But despite the parodic intent, the question Van poses can be answered. After the picnic in 1888, Van springs into action when he discovers Ada’s infidelity, and his seething hostility when he arrives at Kalugano—his inability to shrug off his anger at the sense she has betrayed him—leads directly to his duel and hence to the wound he receives in his left side, which causes lasting damage to “a precious sinistral sinew” (401.15), and so ends his ability to hand-walk and, apparently, to shrug.
83.04-05: Why did Ada burst into tears at the height of Van’s performance?: See 86.24-29 for a kind of answer. The Mascodagama performances that develop out of Van’s handwalking in general “affected . . . the children in the audience . . . with . . . something similar to the ‘primordial qualm’ ” (183.17-20) and “frightened children” (185.09). In 1888 Lucette responds to Van’s walking away on his hands by “shedding the same completely unwarranted tears that Ada had once shed” (206.05-06). In 1892 Ada sniffles when she learns that Van can no longer walk on his hands (401.16-18). MOTIF: explorer.
83.06-22: Mlle Larivière read her La Rivière de Diamants . . . But, my poor Mathilde, the necklace was false: it cost only five hundred francs!”: Darkbloom: “Maupassant and his ‘La Parure’ (p. 87) did not exist on Antiterra.” See 63.13-15 (“a new novella of her composition (her famous Diamond Necklace was in the last polishing stage)”); see 79.14-16 and n.
Rivers and Walker summarize Maupassant’s story: “Mathilde Loisel, the attractive wife of a poor clerk, borrows a diamond necklace from her rich friend Jeanne Forestier to wear to a ball. At the ball she is a great success and is favorably noticed by her husband’s superior, who is their host. But on the way home Mathilde loses the necklace. She and her husband borrow money, buy a new necklace for 36,000 francs, and return it to Jeanne as if nothing had happened. They then work for ten years to pay off the debt. Mathilde’s beauty fades as she does menial chores to earn money, but finally the debt is paid. Soon afterwards she encounters Jeanne, who is still youthful-looking. Proud of her accomplishment, Mathilde tells Jeanne about the substitution and about her years of toil to pay the debt. The twist in the tale arrives when Jeanne exclaims in the story’s final words: ‘Oh! ma pauvre Mathilde! Mais la mienne était fausse. Elle valait au plus cinq cent francs!’ (‘Oh! my poor Mathilde! But mine [i.e., my necklace] was false. It was worth five hundred francs at the most!’)” (273) Rivers and Walker note that although “some of Maupassant’s details are parodically exaggerated (the couple work ‘for thirty or forty horrible years,’ the new necklace costs half a million francs)” in Mlle Larivière’s version, the French words quoted in the summary—mansarde, copie, and à grande eau—“are lifted directly from Maupassant.”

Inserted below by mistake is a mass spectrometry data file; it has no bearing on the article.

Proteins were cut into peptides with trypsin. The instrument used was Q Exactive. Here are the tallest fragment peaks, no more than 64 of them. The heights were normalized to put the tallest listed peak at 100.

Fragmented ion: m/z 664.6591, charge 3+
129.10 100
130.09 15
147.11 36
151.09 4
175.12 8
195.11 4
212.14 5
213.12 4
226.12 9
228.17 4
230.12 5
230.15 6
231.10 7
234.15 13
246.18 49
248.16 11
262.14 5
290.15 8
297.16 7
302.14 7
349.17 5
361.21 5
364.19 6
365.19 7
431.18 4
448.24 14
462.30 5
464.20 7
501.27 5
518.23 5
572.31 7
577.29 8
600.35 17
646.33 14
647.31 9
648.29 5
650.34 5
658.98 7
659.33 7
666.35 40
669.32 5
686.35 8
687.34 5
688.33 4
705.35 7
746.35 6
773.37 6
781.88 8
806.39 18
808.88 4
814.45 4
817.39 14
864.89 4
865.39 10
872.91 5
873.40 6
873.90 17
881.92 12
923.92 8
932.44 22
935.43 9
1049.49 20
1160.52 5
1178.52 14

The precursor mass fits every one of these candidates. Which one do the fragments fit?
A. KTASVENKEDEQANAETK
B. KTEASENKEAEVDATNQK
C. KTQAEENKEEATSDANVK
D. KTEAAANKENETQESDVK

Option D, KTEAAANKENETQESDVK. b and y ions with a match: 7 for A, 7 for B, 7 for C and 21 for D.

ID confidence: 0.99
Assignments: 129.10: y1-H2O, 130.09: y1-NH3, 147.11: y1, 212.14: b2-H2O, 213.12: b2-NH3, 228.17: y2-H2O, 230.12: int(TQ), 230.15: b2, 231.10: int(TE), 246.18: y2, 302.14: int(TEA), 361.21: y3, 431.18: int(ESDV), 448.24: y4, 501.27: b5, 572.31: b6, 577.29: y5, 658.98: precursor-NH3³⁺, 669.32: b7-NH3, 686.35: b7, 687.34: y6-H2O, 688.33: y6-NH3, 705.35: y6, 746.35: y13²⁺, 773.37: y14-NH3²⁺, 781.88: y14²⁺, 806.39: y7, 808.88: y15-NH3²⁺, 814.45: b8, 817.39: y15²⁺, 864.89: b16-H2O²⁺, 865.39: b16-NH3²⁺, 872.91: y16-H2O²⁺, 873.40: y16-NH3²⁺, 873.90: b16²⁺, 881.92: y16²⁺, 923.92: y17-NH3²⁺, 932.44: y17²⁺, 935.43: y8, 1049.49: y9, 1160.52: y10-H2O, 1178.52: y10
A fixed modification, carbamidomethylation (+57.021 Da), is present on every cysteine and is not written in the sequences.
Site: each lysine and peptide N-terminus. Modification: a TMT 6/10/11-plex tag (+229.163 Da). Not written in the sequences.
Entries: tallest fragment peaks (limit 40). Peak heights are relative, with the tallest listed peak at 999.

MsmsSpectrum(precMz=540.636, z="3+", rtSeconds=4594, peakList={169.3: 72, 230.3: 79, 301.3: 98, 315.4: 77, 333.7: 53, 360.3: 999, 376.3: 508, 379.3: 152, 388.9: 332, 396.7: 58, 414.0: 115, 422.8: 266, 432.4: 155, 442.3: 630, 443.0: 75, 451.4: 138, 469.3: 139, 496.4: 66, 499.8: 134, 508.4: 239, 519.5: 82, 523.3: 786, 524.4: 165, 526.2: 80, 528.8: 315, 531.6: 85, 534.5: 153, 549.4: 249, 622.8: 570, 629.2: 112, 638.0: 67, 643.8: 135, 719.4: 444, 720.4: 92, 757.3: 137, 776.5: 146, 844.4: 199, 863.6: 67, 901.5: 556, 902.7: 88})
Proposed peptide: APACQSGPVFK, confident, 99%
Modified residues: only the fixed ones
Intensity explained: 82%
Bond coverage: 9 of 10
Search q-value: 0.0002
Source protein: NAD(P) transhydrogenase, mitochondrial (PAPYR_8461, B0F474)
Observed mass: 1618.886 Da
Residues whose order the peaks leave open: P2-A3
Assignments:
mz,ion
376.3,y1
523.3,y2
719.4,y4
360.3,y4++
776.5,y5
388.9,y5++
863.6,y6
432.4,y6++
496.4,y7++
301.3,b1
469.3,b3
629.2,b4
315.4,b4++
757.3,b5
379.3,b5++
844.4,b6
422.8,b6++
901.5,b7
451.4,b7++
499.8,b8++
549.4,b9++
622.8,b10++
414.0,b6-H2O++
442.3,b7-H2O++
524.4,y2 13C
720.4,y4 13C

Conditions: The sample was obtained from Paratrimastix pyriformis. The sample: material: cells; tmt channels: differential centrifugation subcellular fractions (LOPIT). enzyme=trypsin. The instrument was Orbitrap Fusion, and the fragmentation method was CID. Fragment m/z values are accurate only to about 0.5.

Paul H. Fry (1985: 125) identifies Mlle Larivière as a parody of “a long line of writing governesses that stretches from Lucy Snow in [Charlotte Bronte’s] Villette to the narrator of [Henry James’s] The Turn of the Screw” and Miss Prism in Oscar Wilde’s The Importance of Being Earnest. MOTIF: necklace; La Parure; Rivière de Diamants.
83.06: Diamants: MOTIF: diamonds.
83.07: Quebec Quarterly: On Earth, “La Parure” first appeared in Le Gaulois. Queen’s Quarterly is a distinguished Canadian periodical, published since 1893 by Queen’s University, Kingston, Ontario, which from II.5 to III.7 features in veiled form as Van’s university, Kingston, Mayne. Cf. 132.12-17: “Mademoiselle . . . looked up . . . a one-volume medical encyclopedia, which . . . had suggested suitable illnesses for the characters in the stories she contributed to the Québec Quarterly.”
83.17: copie in their mansarde: Darkbloom: “copying in their garret.”
83.18: à grand eau: Darkbloom: “swilling the floors.”
83.19: white-haired but still young-looking Mme F.: Cf. 79.14-16 and n.
83.20-21: “But, my poor Mathilde, the necklace was false”: Cf. 190.03-04: Van, after Ada comes in to see that he has just torn a necklace apart in fury, “calmly quoted the punchline from Mlle Larivière’s famous story: ‘Mais, ma pauvre amie, elle était fausse.’ ”
83.24-84.03: She showed Van and Lucette (the others knew all about it) the exact pine and the exact spot on its rugged red trunk where . . . a magnetic telephone nested . . . (cylinders): Marina obviously cannot refrain from pointing out this slightly racy fact to anybody new: see 273.31-32: “ ‘In a birdhouse fixed to that pine trunk,’ said Marina to her young admirer [Percy de Prey], ‘there was once a ‘telephone.’ ”
Cf. SM 198: “a passage in the servants’ wing . . . where there hung on the sun-stamped wall the remotest and oldest of our country-house telephones, a bulky boxlike contraption which had to be clangorously cranked up to educe a small-voiced operator.”
See 23.09n and Charles Nicol, “Buzzwords and Dorophonemes: How Words Proliferate and Things Decay in Ada,” in Gavriel Shapiro, ed., Nabokov at Cornell, Ithaca: Cornell University Press, 91-100, p. 98: “Both electricity and water have currents; indeed [Alexander Graham] Bell [see 3.10n.] consistently explained that his telephone worked on ‘undulating current.’” MOTIF: electricity; pine; technology; telephone; water-speech.
83.27-29: After the banning of “currents and circuits,” . . . those not quite proper words: Cf. 147.01-03: “because Lettrocalamity . . was banned all over the world, its very name having become a ‘dirty word.’ ”
83.28-29: désinvolture: Darkbloom: “uninhibitedness.” Pun on “volt.”
83.30: of Van, of Vanichka: MOTIF: Van.
83.31: her husband’s grandmother: Olga Veen (née Zemski).
83.31-32: an engineer of great genius: MOTIF: of genius.
83.32-33: the Redmont rill (running just below the glade . . . ): Cf. 266.12-15: “the traditional pine glade . . . where a rill dipped from ledge to ledge” (at Ada’s 1888 birthday picnic). MOTIF: red mountain.